Inro Makie Shibayama Flowerpot





Inro Makie Shibayama Flowerpot. A Shibayama-Inlaid Gold-Lacquer Four-Case Inro. Meiji era (1868-1912), late 19th/early 20th century.  Exquisite piece. Exceptional work by shimayama selecting each piece to give a different colour to the flowers and leaves. Truly out of the ordinary work. A beautiful and perfect object.

The upright kinji body decorated in Shibayama style with a Chinese vase brimming over with peonies, chrysanthemums, and bush clover, petals strewn around the ground on one side and leafy sprigs of shukaido (hardy begonia) on the reverse, the interior of rich nashijiunsigned; with a gold-lacquered ojime and mixed-metal inlaid circular netsuke, carved with a coiled dragon

6,8 x 5,5 cm

What is an Inro?

An inro is a traditional Japanese case for holding small objects, suspended from the obi (sash) worn around the waist when wearing a kimono. They are often highly decorated with various materials such as lacquer and various techniques such as maki-e, and are more decorative than other Japanese lacquerware.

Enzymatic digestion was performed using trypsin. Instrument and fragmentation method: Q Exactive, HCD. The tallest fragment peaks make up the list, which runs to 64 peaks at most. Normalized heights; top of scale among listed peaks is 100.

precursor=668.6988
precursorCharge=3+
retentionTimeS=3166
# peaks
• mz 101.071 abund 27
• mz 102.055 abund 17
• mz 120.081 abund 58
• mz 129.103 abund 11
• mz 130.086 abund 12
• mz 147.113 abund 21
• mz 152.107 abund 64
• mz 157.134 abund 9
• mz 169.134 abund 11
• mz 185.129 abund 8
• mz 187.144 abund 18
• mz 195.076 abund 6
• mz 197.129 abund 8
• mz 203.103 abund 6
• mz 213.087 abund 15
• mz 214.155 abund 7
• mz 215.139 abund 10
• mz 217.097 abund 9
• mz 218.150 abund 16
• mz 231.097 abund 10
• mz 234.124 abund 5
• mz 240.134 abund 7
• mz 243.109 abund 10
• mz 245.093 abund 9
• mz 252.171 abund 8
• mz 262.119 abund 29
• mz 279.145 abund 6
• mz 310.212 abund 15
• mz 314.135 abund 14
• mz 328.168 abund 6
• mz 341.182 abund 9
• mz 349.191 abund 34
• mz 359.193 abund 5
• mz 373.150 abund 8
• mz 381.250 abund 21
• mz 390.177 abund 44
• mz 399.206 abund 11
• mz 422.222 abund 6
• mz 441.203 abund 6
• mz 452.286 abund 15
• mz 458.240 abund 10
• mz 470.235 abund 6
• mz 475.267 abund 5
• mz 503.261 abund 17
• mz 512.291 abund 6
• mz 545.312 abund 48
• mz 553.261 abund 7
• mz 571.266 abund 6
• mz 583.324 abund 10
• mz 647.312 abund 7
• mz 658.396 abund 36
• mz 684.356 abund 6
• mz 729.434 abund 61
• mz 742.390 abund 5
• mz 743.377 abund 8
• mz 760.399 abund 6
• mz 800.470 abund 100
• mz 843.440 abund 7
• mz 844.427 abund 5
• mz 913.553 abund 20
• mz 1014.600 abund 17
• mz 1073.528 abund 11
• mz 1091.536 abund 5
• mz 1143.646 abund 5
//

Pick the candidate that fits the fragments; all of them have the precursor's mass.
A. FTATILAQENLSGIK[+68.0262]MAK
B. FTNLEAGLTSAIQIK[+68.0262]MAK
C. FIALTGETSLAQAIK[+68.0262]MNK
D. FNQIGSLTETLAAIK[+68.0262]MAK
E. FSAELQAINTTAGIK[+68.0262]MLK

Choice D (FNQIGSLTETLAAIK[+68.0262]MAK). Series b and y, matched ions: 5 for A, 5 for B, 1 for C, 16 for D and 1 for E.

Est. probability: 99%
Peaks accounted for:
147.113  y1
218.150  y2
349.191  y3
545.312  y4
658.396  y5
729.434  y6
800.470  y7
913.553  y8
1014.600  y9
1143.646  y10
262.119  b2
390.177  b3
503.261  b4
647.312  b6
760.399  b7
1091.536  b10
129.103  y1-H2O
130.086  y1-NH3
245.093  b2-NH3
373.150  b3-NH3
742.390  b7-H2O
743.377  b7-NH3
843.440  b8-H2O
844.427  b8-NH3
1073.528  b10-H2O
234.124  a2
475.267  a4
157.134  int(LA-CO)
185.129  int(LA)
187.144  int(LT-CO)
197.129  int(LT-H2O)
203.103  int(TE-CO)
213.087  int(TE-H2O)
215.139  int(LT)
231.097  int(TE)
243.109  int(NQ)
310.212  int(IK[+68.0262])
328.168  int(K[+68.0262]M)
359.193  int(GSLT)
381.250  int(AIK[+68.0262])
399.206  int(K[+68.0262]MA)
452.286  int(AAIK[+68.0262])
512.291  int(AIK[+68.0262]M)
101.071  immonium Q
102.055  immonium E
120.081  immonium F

Because traditional Japanese dress lacked pockets, objects were often carried by hanging them from the obi in containers known as sagemono (a hanging object attached to a sash). Most sagemono were created for specialized contents, such as tobacco, pipes, writing brush and ink, but the type known as inro is suitable for carrying small things, and was created in the Sengoku period (1467–1615) as a portable identity seal and medicine container for travel.